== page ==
Ireland and Portugal are seeking more time to
repay bailout loans, European Union officials said Tuesday, just as
their international creditors are drafting measures that could help
the two revitalized countries resume borrowing on financial markets.
Eurozone finance ministers agreed to consider the extension on bailout maturities after Portugal's Vitor Gaspar pitched it to them on Monday night, Irish Finance Minister Michael Noonan said. The two countries have decided to pursue the relief jointly, he noted.
Noonan said the savings would be "significant," amounting to "a certain amount of billions."
EU officials will present a report on the issue in March, according to the Irish minister. EU Economy Commissioner Olli Rehn said the question could be taken up by EU finance ministers again that same month.
Gaspar expressed optimism that the debt relief would be granted.
"Lengthening maturities at low interest rates has the potential to enhance the sustainability of the Irish debt and, over a period of time, cost us less in servicing the debt," Noonan added Tuesday ahead of talks with his 26 EU counterparts in Brussels.
"This will make the overall debt position more sustainable and increase the willingness of the markets to loan to us at low interest rates," he said.
He rejected suggestions that financial markets could interpret the move as a sign that Dublin is struggling to repay the loans. Noonan pledged that Ireland will "pay everything down to the last euro."
Greece was offered a 15-year extension on the maturities of its loans in November, as part of a package to alleviate its debt woes.
Both Rehn and the outgoing president of the eurozone finance ministers' Eurogroup, Jean-Claude Juncker, are among those who support Portugal and Ireland also receiving relief.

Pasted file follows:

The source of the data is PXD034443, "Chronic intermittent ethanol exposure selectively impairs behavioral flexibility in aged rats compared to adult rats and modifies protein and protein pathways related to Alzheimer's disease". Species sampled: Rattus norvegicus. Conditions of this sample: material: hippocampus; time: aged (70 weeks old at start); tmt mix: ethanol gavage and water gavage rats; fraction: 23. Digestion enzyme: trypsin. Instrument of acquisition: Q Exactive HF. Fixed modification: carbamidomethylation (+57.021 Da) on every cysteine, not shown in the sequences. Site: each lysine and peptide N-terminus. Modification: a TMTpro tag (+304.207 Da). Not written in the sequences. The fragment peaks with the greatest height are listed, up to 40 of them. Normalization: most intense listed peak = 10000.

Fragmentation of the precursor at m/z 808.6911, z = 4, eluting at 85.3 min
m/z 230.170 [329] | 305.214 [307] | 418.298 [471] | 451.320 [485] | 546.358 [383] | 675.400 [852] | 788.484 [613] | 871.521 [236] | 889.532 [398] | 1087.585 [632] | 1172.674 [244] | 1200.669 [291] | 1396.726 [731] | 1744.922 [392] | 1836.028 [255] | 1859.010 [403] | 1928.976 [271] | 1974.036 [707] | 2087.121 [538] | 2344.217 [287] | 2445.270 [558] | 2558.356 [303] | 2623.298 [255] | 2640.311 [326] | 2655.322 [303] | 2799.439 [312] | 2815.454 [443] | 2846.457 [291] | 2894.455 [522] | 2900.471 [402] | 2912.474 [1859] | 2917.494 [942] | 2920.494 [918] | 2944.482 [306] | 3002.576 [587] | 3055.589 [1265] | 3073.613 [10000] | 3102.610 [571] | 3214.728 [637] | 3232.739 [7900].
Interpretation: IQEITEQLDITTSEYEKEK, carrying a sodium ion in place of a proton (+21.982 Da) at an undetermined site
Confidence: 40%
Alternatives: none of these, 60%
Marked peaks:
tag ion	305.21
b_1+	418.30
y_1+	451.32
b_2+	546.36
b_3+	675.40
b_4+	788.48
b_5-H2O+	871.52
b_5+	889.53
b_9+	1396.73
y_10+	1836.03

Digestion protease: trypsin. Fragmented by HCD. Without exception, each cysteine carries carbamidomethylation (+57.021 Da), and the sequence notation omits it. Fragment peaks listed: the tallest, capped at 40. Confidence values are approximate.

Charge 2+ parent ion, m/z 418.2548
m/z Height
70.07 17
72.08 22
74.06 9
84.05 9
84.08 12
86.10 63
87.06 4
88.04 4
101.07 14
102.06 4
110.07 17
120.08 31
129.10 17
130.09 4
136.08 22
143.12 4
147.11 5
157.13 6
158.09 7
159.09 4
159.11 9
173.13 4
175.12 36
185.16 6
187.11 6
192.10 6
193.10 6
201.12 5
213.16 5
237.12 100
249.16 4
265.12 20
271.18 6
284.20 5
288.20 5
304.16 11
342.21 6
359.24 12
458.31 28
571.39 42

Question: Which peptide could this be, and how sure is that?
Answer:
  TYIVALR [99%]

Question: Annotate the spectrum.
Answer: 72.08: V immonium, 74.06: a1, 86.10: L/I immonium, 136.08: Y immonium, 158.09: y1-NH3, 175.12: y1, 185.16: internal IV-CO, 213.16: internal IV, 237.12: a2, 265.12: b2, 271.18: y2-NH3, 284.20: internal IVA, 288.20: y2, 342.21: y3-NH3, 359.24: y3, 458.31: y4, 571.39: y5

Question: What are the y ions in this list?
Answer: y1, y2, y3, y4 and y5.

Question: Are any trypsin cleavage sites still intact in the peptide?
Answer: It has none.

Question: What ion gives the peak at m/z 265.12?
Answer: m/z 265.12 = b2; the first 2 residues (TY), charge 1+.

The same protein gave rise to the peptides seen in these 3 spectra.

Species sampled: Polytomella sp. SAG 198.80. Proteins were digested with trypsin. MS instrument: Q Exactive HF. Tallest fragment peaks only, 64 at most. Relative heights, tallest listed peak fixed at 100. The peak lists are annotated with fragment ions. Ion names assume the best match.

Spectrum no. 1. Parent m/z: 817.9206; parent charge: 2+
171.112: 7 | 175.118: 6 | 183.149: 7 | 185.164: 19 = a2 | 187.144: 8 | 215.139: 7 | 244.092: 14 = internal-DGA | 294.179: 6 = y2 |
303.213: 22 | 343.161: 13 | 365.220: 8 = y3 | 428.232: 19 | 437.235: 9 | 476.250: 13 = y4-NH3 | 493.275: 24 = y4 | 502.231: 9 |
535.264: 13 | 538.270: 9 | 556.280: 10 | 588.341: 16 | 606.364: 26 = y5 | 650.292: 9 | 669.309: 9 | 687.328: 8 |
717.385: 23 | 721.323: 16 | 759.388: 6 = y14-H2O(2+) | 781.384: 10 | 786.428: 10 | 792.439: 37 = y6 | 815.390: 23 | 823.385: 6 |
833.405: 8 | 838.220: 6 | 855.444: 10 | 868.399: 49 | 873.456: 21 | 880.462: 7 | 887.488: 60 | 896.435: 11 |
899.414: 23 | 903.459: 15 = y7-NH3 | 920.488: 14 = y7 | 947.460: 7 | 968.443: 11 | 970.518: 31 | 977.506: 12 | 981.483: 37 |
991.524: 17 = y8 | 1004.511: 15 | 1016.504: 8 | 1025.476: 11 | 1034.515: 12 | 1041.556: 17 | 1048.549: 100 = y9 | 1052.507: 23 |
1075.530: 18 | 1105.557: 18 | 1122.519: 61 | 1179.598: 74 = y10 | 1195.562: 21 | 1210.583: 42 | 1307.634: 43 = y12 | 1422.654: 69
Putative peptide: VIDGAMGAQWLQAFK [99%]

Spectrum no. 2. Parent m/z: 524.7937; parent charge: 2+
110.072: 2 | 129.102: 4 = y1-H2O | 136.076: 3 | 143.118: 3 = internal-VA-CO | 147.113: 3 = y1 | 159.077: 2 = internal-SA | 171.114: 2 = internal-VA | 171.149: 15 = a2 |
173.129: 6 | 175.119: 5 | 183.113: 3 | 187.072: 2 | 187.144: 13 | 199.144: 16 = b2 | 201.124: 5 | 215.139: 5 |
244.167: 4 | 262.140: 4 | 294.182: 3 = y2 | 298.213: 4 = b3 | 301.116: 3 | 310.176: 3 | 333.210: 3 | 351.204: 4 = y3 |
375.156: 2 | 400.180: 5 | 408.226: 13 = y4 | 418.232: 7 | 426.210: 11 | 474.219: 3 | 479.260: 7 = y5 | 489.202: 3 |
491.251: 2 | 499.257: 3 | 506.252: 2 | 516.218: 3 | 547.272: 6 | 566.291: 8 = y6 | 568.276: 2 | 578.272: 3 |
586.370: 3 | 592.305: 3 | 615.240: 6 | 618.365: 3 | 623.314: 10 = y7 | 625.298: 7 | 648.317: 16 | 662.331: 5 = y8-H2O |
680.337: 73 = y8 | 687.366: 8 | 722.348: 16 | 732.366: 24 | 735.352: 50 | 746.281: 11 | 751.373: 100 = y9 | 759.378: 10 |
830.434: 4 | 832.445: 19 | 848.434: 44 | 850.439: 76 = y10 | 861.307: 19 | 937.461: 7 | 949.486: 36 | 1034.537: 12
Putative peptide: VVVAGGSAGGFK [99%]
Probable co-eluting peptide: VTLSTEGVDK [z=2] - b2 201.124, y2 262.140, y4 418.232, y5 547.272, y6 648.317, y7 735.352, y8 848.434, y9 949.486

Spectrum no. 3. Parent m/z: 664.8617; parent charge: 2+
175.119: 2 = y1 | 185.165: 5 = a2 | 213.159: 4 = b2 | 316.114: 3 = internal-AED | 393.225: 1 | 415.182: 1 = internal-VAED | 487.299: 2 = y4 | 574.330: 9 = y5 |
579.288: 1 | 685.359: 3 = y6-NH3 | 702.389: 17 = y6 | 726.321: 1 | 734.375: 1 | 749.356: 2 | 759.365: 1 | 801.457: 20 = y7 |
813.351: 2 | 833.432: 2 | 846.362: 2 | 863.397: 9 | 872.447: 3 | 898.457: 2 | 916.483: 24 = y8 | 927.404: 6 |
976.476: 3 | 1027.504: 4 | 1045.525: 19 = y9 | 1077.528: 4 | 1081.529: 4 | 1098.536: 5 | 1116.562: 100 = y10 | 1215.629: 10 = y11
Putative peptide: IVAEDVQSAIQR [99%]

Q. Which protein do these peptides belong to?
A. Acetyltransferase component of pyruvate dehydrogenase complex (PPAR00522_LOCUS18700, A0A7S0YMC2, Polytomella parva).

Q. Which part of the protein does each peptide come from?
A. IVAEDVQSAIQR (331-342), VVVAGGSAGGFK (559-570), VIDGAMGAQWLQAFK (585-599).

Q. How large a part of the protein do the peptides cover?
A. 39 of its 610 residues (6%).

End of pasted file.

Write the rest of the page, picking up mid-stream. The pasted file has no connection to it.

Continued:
Juncker argued on Monday night that they should be rewarded for their efforts to nurse their economies back into shape.
Both Ireland and Portugal are preparing to re-attempt long-term borrowing on the markets, after market jitters over the eurozone debt crisis pushed up their borrowing costs to unsustainable levels and forced them both to get money from bailout funds instead.
Their international lenders - the so-called troika of the European Commission, European Central Bank (ECB) and International Monetary Fund - are drafting measures that could help smooth Dublin and Lisbon's return to the markets, Noonan and Rehn said.
The Irish minister did not rule out his country turning to the ECB's new government bond-buying programme for help in bolstering its market status, although Noonan said that such a move would only be possible after a successful market re-entry.
Rehn said a combination of the ECB scheme and of precautionary programmes offered by the eurozone's bailout fund is one of the measures being considered by the troika to bolster Ireland and Portugal.
"The (troika) note includes a menu of options," he noted. "It is in the very fundamental interest of not only the two countries, but the whole EU, that Ireland and Portugal will successfully return to market funding."
The ratings agency Standard & Poor's meanwhile said Tuesday it was maintaining Portugal's credit rating at junk level.
The outlook remains negative after Portugal's Constitutional Court cancelled some of the austerity measures adopted by Prime Minister Pedro Passos Coelho's government, the agency said.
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